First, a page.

“Human rights at war in Syria”: A response to Tarak Barkawi

In an article published on Al Jazeera English a few days ago, titled “Human rights at war in Syria”, Tarak Barkawi criticises human rights organisations (he pinpoints HRW and Amnesty International) for denouncing the abuses committed by rebels in Syria. Barkawi laments that their reports reveal “a systematic bias favouring the official, uniformed armed forces of states”. In his view, by naming and shaming the abuses committed by the armed opposition, human rights groups create a “moral equivalence between the murderous regime of Assad and those who are fighting against the odds to defeat him”. Barkawi asks his readers the following question: “What are we to make of the idea that the violence of the regime and that of the rebels should be measured against the same standard? Does it make sense to be impartial about a war?”

Yes, I think it makes sense not only to be impartial but also to be seen to be impartial. In fact, impartiality is not only a fundamental principle in human rights advocacy; it is also a strategic choice of critical importance. The credibility of Amnesty International, Human Rights Watch, and to some extent also the UN, very much depends on the way they conduct their investigations. It is precisely Amnesty International’s record of independent and impartial research over more than half a century what permits its spokespeople to say that while both parties have committed serious human rights violations, the frequency and scale of the abuses differ notably. The report of the UN independent international commission of inquiry, issued yesterday, confirms the existence of a State policy of human rights violations by Government forces and its militias, which are deemed to be responsible for crimes against humanity and war crimes. At the same time, the commission found “reasonable grounds to believe that war crimes, including murder, extrajudicial execution and torture, had been perpetrated by organized anti-Government armed groups”.

The legitimacy of the use of force does not determine the extent to which civilian lives must be respected. Where each side stands in the political arena is not relevant. The fact is that there is now a non-international armed conflict in Syria. And this means that both parties, opposition armed groups and state forces, are bound by International Humanitarian Law (IHL), especially Common Article 3 to the 1949 Geneva Conventions and customary IHL.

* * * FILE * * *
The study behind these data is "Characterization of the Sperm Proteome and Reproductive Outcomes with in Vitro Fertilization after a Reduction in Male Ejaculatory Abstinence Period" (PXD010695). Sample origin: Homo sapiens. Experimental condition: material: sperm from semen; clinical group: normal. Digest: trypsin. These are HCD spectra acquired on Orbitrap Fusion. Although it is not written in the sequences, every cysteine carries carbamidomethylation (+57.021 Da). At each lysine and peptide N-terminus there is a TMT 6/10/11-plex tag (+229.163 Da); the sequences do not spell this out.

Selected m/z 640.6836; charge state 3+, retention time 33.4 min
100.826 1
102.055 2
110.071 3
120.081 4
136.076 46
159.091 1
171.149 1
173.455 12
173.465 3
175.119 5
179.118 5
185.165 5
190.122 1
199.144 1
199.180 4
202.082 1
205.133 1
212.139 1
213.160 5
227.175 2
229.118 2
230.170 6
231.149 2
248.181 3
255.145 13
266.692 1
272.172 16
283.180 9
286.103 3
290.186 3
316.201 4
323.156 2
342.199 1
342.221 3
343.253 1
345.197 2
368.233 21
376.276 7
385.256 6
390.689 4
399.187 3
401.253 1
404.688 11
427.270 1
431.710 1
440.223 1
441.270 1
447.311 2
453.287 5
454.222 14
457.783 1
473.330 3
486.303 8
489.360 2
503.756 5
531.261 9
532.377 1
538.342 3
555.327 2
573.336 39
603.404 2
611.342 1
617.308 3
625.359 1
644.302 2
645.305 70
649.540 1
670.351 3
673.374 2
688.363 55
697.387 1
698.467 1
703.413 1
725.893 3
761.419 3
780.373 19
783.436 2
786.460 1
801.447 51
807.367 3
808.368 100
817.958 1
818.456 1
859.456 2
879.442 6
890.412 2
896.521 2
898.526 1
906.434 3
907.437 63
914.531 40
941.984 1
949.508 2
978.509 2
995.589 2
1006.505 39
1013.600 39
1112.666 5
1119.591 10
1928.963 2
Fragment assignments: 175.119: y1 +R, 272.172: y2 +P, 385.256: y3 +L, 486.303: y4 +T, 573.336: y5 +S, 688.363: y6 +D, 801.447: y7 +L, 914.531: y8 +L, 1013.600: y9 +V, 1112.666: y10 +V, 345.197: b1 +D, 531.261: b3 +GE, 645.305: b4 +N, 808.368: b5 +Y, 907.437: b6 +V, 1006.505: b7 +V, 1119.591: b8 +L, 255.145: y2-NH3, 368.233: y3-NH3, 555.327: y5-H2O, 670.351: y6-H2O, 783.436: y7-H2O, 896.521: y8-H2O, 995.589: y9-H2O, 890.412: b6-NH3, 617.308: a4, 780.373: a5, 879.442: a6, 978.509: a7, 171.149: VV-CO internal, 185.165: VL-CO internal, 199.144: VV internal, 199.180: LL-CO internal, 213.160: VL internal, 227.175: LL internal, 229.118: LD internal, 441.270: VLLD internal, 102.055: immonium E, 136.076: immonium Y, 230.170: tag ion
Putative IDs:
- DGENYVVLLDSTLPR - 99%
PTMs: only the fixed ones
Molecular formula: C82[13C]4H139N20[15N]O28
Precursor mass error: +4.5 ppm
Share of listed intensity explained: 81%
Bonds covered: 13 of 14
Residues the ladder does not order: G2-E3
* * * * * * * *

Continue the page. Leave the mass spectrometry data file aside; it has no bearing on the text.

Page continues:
Barkawi would probably disagree since, he writes, “we know that the powerful write the laws and the victors hold the trials”. However, this phrase doesn´t truly reflect the current state of affairs. Although governments wrote the laws, they are not at all happy to obey them, and they wouldn´t do so if it wasn´t for the existence of watchdogs like Amnesty and HRW. Government officials today do not show the necessary vision and leadership to comply by the norms that their predecessors committed to respect and implement after World War II. The continuous attempts to neglect the applicability of IHL in the so-called “War on Terror” (take the case of the unlawful drone killings, for example) constitute compelling evidence that States tend not to like international law.

There is something I agree with Barkawi about: True international justice, understood as the inexistence of safe haven for serious human rights violators anywhere in the world, is not yet a reality. Let us hope the work of the International Criminal Court (ICC) in the following years and the development of other means, like universal jurisdiction, will help matching the expectations. In the words of Salil Shetty, secretary general of Amnesty International, “the criminal court is a great achievement in international justice, but it must do better in its next decade”.

The existence of abuses committed by opposition combatants has actually been acknowledged by rebel commanders. Adopting the necessary measures to prevent torture and extrajudicial executions in the future and carrying out a thorough investigation would be a useful way for rebels to fight Assad’s regime not only in the battleground but also in the hearts and minds of the international community. The announcement by the Free Syrian Army to open up an investigation into the alleged unlawful killings of 14 pro-Government fighters is an opportunity to honour its engagement with international law and its pledge to hold accountable those responsible for these abuses.

Human rights don´t stop at the gates of armed conflict. Actually, it´s precisely at war when human rights are most needed. Being impartial is not tantamount to being neutral. By definition, human rights advocacy cannot be neutral, since it is built upon ideas, values and norms that are ideologically and emotionally charged, such as inherent human dignity, equality and non-discrimination, solidarity and justice. In front of human rights violations, there can be no neutrality. In a sense, impartiality can be considered the opposite of neutrality: An impartial assessment of the situation, whoever the perpetrator and whoever the victim, is the way not to remain neutral in front of human rights abuses. Paraphrasing George Orwell, in a time of universal deceit, telling the truth is a revolutionary act.

 

Koldo Casla

@koldo_casla

 Photograph: The town of Taftanaz came under attack from the Syrian army in April, resulting in large-scale killings. © Amnesty International

This entry was posted in In ENGLISH, The 'age of rights' and other risks and tagged , , , , , , . Bookmark the permalink.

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